After identifying the Word and his relation to “in the beginning,” John then addresses some of his work. Based on who the Word is, John follows with what the Word did. He was the agent over all of creation: “All things were made through him, and without him was not any thing made that was made” (1:3). This statement affirms two truths.
In the first clause, all things came into existence through the Word. John’s focus here is on everything in its individual form, every single thing. Every individual thing and the whole it comprises came into existence “through him,” through the Word. He alone is the agent of creation ex nihilo, from nothing.
In the second clause, John stresses there is absolutely nothing that comes into existence apart from the Word. John stresses that not only did the Word create all things, the first clause, he emphasizes this truth by stating it in the negative in the second clause, viz. nothing was made without or apart from him. “The negative is not mere emphasis,” writes one, “but brings to completion the idea of totality of the Word’s position (e.g., ‘with God’ and ‘was God) and power (i.e., as mediator).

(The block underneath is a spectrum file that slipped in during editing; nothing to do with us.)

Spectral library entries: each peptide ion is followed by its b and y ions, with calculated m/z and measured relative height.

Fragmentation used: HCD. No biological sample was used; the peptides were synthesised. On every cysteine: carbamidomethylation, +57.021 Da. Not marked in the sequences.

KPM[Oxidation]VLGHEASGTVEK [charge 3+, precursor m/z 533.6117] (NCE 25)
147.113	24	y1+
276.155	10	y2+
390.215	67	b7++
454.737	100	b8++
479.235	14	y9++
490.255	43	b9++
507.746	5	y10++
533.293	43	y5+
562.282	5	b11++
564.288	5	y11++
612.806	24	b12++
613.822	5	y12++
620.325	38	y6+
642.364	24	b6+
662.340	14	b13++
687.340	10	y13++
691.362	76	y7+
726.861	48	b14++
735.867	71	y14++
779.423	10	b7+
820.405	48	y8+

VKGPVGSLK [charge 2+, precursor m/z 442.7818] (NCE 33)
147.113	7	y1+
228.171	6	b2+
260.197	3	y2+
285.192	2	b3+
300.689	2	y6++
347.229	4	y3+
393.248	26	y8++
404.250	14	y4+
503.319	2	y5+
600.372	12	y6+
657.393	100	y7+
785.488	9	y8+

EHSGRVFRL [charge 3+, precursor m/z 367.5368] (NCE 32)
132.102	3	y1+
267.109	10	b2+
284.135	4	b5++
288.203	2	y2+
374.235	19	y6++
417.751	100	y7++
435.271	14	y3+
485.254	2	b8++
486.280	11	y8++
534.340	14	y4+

Finally, we read, “In him was life, and the life was the light of men” (1:4) The Word is life itself, as the one in whom life exists, he is also light (cf. John 8:12) and is the light of men. In what sense is he the life of men? John either refers to the fact that all human beings are created in the imago Dei (Genesis 1:27), and in that sense, they have been given life as the culmination of creation, the only created beings in God’s image. There is also another sense in which he gives life and that is in the spiritual sense in that through his incarnation, he is the light of humanity, male and female, Jew and Gentile, and those who receive him (John 1:12-13) have life in a second sense, spiritual life. Light has a twofold meaning for John, indicating both the light given to humanity in creation, and life given to humanity through new birth, life in the creation sense and life in the spiritual sense.
This light “shines in the darkness, and the darkness has not overcome it” (1:5). In the initial act of creation, God spoke into the darkness (Genesis 1:2) “let there be light” (Genesis 1:3a) and “there was light” (Genesis 1:3b). Here John informs us that the Word, who is life, “shines in the darkness.” The tense is important: Not only did the light shine at some point in the past, the light continues to shine to the present, the ongoing illumination of light from the Light.